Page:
Friday, October 11, 2013

Common myths about "Buying" vs "Renting"


As you all know by now, I'm a huge fan of Trulia.com. IMHO, it offers the best real estate tools, allows you to dive deep when researching real estate agents, and is more user-friendly than most other sites that advertise the same features.

Again, totally my own opinion and nothing more.

If you would like to try out one of Trulia's new tools, here is their awesome "Rent vs Buy Calculator"; this tool is unbelievably helpful, and simple too. Talk about user-friendly, the RVB tool not only breaks down your current cost to rent vs your current cost to own, but it even accounts for your tax bracket; which helps paint a better picture of one vs the other.

I have written a few posts in the past about Buying vs Renting (feel free to check out Example 1 and Example 2). And no matter how many things you read online or hear on TV, it will always be a case-by-case decision for you as an individual. There is no correct answer, but if you break it down based on your own needs as a single person or family, you will find yourself with a better plan to make that decision.

Aside from a side-by-side cost comparison, and reviewing the most common myths in this article, the most important, general question I ask all of my clients upfront is, "How long are you planning to stay?" Not only is this a hard question to answer for anyone, but it's something that can change with each passing day.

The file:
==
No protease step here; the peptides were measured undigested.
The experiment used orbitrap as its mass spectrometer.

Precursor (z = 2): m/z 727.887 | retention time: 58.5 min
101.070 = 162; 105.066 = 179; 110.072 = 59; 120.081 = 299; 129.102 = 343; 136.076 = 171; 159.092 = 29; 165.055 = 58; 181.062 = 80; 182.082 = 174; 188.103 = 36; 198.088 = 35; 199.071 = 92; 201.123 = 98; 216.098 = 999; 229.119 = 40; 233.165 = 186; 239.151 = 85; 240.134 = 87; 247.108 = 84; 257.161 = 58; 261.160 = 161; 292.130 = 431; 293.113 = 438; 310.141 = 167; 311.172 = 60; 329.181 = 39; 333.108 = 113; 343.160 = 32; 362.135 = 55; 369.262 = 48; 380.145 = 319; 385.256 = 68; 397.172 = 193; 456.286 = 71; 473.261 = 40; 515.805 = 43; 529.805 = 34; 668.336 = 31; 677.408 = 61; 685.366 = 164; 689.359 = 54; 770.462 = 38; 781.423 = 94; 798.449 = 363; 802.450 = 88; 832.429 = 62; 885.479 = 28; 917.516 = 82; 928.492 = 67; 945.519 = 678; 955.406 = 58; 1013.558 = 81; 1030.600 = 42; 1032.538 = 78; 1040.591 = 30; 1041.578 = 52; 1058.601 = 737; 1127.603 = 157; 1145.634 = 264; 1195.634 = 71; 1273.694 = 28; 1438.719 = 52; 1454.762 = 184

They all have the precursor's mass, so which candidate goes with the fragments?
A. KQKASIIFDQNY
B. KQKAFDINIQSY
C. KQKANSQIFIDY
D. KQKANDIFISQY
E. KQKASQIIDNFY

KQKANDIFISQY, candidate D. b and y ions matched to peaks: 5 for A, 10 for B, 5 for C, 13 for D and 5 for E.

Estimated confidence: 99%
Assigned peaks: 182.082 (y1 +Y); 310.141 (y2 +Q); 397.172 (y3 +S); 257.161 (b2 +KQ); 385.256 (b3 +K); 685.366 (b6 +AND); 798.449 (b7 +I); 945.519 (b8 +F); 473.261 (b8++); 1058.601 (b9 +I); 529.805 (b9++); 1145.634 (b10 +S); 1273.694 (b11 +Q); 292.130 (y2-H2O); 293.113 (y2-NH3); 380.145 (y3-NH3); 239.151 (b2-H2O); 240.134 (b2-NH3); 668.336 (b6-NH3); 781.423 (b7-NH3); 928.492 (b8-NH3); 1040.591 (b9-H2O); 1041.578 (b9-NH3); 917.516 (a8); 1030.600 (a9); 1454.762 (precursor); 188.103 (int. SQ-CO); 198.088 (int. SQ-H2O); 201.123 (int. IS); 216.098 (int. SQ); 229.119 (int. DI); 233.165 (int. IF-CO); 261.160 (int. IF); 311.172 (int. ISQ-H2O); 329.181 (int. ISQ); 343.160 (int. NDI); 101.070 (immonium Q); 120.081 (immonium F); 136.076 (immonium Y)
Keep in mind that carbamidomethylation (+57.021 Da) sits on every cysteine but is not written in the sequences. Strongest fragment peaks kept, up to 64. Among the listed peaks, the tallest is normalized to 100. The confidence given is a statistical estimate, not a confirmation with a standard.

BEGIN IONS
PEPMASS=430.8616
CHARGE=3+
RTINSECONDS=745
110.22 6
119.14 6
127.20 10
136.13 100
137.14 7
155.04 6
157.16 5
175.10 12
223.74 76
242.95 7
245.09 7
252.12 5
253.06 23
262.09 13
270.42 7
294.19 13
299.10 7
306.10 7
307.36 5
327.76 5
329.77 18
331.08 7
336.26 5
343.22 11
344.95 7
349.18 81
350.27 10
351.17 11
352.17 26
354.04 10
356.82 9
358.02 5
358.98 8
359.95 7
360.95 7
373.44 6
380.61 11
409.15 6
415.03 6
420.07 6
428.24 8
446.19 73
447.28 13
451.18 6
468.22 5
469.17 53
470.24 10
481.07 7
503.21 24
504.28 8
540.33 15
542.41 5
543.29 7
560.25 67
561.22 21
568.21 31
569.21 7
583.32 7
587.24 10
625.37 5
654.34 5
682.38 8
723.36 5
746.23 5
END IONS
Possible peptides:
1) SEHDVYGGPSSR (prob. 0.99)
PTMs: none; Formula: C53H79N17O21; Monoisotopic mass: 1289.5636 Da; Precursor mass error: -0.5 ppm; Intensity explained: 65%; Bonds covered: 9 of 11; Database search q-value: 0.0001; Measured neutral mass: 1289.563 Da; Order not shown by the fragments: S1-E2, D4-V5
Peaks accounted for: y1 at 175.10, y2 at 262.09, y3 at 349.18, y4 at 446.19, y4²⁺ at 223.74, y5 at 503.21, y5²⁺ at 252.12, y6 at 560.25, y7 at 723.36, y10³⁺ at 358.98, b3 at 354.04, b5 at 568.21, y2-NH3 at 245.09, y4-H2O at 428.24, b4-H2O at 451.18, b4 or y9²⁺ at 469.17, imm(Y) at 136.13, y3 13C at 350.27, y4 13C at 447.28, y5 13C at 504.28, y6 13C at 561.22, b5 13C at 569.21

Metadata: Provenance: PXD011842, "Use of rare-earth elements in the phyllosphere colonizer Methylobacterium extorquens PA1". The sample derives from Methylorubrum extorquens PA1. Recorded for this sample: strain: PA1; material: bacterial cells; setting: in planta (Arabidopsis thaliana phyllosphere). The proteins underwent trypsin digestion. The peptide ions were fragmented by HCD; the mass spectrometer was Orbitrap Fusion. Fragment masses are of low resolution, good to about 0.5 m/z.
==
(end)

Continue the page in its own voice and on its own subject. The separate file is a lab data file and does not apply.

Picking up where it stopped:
What if I change jobs?

What if my family grows?

What if I don't get that raise?

What if we have to relocate?

What if there is a tragic personal event?

What if ... What if ... and so on, and so forth.

These are all very good questions, and normal concerns at that. The more answers you have, the better off you will be. But the truth is that most people don't have those answers, which is why buying real estate is considered a risky endeavor. But so is investing in gold, picking stocks, buying antiques, and even putting money into your 401K.

They are all "Risk vs Reward" propositions, where typically the brave and well-prepared perform the best. You have probably heard the expression, "If it was easy, everyone would do it." It's true, which is why there is risk. If everyone did it, the risk would be low as well as the return.

If you want to be in the best position possible to decide whether you should buy or rent, run your numbers and learn what works best for you and your current short/long-term goals.

As always, I'm here to help if you have questions about it.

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